KHON fights for web address

Although KHON-TV’s official website at has been “under construction” for years, the station recently fought to wrest control of the domain name from a known cybersquatter in the Bahamas. Last month, the World Intellectual Property Organization (WIPO) ruled that the address should be transferred to KHON-TV and owner Emmis Communications, as it was registered and used “in bad faith.”

A cybersquatter is someone who buys web domain names identical to or similar to the names and trademarks of companies and celebrities, in the hopes of misdirecting visitors to their own sites or reselling the names at exorbitant prices. The WIPO has decided several high-profile cybersquatting cases, such as those filed by Julia Roberts and Bruce Springsteen, although not all have gone in favor of the complainant.

Several other Hawaii broadcasters have had their call signs snapped up by cybersquatters, including Honolulu radio stations KSSK, KQMQ and KRTR.

KHON’s petition to the WIPO was filed May 19, 2004 by the law firm Bays Deaver Lung Rose Baba, of which KHON attorney and former reporter Bruce Voss is a partner. It targeted Henry Chan of Nassau, Bahamas, who the WIPO said had a history of cybersquatting and had recently tangled with companies including Wal-Mart and Pepsi. The station claimed that “KHON2” was “confusingly similar” to its registered trademark, “KHON-TV,” and that Chan was not using it for any legitimate purpose.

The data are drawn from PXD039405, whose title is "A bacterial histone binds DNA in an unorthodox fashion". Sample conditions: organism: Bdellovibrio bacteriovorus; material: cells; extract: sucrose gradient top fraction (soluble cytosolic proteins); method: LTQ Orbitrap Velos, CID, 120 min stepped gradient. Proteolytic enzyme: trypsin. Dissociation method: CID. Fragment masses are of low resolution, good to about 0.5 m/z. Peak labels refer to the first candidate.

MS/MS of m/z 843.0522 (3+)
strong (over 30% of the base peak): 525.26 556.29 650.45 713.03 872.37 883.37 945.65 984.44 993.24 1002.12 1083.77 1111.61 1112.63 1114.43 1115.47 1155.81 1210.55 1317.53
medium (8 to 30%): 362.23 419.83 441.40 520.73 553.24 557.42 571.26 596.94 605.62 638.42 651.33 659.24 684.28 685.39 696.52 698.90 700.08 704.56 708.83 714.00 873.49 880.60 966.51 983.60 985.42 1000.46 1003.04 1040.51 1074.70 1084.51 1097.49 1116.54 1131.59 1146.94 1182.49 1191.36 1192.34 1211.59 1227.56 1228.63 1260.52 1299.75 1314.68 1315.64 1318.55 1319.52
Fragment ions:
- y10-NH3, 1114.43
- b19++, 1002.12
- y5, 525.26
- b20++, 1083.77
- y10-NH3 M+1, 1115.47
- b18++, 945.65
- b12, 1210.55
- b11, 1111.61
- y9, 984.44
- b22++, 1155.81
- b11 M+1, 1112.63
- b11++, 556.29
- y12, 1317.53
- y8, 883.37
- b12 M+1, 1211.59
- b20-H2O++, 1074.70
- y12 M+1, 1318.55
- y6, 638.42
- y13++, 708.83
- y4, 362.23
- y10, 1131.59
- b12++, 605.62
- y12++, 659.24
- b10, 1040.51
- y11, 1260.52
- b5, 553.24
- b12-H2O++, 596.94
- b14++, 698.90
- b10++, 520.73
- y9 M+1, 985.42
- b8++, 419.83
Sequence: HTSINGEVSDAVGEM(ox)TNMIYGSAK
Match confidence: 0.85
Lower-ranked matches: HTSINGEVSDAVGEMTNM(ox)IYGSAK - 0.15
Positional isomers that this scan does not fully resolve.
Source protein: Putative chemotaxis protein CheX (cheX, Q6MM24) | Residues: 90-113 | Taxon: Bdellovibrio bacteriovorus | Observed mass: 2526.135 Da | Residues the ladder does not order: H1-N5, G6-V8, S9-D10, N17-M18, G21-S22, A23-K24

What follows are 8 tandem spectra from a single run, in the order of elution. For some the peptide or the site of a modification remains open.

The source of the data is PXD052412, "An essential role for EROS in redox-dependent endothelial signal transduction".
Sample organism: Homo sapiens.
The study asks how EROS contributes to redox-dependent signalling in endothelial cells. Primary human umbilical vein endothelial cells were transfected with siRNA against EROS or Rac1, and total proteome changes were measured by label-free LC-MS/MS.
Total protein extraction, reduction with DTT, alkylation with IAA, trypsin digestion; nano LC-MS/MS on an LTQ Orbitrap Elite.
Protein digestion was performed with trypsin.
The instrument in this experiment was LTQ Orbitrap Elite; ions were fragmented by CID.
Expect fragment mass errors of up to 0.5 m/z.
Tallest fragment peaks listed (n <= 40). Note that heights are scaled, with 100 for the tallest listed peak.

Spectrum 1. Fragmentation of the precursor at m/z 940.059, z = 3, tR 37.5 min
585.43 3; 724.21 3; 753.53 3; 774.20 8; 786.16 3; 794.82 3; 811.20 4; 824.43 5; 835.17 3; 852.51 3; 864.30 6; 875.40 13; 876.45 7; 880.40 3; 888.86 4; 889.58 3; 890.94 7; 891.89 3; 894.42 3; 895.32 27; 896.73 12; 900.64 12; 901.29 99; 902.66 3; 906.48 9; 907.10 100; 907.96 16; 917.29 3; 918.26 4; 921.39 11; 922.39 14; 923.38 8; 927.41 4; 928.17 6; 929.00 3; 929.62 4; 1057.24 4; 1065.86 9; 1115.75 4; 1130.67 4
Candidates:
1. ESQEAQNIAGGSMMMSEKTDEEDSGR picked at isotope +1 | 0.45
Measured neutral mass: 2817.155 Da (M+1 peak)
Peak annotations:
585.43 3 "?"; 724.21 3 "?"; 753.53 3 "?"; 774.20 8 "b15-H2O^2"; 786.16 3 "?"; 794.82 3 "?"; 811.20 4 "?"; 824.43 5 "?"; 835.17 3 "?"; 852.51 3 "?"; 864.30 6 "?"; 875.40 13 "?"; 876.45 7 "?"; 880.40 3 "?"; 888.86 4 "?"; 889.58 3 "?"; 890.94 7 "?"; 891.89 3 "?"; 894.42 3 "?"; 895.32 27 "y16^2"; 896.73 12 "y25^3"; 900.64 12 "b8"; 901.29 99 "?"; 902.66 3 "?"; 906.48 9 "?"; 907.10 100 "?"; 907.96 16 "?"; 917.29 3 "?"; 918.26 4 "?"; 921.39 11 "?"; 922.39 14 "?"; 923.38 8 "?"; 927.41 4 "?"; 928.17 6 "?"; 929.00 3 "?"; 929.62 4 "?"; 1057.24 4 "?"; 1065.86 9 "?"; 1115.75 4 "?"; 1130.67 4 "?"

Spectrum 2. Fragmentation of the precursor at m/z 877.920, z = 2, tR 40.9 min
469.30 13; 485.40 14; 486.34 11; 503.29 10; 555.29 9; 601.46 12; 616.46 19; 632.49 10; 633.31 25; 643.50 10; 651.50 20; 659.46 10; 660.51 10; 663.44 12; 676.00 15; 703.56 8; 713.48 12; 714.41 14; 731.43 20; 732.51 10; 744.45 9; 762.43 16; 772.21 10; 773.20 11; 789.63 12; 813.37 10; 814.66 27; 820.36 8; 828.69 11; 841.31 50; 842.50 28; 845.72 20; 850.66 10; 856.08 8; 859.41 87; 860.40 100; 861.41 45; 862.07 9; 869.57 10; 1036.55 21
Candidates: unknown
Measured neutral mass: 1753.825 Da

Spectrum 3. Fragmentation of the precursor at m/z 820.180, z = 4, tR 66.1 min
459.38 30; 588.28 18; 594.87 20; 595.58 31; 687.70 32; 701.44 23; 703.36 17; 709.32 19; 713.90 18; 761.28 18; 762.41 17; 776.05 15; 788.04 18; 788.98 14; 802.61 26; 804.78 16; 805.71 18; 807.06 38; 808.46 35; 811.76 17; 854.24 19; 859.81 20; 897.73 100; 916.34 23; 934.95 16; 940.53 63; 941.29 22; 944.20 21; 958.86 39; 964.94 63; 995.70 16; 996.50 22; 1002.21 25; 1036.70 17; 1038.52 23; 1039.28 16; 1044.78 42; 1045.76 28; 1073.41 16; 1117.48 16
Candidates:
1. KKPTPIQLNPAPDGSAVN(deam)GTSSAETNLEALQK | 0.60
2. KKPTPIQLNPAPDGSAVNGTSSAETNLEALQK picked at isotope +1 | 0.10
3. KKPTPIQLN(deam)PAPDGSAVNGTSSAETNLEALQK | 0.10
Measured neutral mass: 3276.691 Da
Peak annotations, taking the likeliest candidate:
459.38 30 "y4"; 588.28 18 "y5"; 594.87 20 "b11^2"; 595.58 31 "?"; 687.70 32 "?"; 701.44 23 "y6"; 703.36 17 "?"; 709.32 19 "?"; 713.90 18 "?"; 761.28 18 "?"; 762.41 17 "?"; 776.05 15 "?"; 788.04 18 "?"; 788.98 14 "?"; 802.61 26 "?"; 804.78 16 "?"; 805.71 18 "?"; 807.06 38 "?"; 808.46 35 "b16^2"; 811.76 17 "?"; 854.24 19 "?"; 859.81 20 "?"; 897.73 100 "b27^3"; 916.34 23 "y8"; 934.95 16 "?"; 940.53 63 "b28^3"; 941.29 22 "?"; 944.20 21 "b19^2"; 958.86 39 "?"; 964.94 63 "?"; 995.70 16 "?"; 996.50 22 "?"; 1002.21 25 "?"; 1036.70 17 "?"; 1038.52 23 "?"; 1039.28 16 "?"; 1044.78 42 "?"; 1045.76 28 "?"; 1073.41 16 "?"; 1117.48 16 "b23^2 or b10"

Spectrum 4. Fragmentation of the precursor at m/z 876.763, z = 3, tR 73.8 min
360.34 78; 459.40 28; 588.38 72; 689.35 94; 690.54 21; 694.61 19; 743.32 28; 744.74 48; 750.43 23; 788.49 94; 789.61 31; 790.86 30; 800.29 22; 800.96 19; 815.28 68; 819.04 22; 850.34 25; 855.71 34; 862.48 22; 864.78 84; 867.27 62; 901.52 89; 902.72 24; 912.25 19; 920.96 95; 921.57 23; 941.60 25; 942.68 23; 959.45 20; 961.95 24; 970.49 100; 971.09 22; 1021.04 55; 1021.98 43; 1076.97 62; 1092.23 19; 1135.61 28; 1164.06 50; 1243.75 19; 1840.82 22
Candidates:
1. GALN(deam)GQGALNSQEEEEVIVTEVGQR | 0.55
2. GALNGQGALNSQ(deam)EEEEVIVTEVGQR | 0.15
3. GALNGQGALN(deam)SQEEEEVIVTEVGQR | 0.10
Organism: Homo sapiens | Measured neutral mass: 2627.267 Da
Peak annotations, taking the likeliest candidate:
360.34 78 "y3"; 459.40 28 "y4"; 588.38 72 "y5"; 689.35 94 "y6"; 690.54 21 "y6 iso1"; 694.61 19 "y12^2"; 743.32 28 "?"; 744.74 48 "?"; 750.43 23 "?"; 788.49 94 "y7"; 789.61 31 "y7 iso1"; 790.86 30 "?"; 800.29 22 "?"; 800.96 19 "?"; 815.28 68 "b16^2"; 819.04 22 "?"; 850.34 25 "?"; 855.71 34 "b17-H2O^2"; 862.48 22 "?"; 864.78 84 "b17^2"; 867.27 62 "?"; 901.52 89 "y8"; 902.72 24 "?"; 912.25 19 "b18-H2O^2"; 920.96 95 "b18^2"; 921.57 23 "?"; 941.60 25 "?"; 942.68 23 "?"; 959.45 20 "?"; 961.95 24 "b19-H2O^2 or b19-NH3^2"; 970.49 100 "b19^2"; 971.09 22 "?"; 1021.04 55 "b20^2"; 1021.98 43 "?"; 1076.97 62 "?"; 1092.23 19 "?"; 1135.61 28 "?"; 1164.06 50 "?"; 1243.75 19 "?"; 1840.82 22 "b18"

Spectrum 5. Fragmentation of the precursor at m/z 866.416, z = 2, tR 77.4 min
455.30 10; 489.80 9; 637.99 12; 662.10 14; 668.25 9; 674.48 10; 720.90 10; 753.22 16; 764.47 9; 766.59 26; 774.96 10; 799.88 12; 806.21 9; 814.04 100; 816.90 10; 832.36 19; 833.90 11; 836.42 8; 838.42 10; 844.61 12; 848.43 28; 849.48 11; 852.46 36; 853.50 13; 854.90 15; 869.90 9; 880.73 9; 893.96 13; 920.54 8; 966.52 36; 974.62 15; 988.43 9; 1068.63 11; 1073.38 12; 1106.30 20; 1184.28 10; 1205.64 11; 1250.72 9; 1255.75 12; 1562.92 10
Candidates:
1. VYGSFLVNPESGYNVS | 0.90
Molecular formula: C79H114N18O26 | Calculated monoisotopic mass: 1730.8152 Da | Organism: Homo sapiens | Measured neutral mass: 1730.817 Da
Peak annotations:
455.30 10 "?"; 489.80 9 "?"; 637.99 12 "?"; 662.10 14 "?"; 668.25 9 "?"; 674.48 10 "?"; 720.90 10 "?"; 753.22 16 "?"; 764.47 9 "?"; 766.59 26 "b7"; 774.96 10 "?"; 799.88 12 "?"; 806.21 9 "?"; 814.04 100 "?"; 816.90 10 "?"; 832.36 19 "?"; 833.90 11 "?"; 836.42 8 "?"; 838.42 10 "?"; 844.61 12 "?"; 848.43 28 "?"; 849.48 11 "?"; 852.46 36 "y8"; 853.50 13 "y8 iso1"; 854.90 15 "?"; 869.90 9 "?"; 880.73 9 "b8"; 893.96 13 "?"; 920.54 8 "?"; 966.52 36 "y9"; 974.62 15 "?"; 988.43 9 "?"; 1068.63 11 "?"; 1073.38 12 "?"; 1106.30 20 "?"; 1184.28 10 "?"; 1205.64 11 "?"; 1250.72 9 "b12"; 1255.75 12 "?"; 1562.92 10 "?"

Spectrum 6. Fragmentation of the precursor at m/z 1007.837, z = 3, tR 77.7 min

The contested domain name, like many domains held by cybersquatters, currently delivers visitors to a fake search engine that generates revenue through advertiser referrals.

In its published decision, made by a single panelist, the WIPO reviewed the station’s trademark of the letters “KHON” in detail, nothing that some of the evidence submitted by the station was “somewhat unsatisfactory” since the history of its ownership since 1965 wasn’t entirely clear.

Nonetheless, as Chan failed to respond to the complaint, the WIPO declared him in default and ordered that be transferred to Emmis Communications.

Despite the WIPO victory, transfer of ownership of the contested domain name is not certain, as it depends on the level of cooperation the WIPO receives from the registrar — the company through which the domain was registered. And if the long-fallow site is any indication, web surfers aren’t likely to find anything at the address any time soon.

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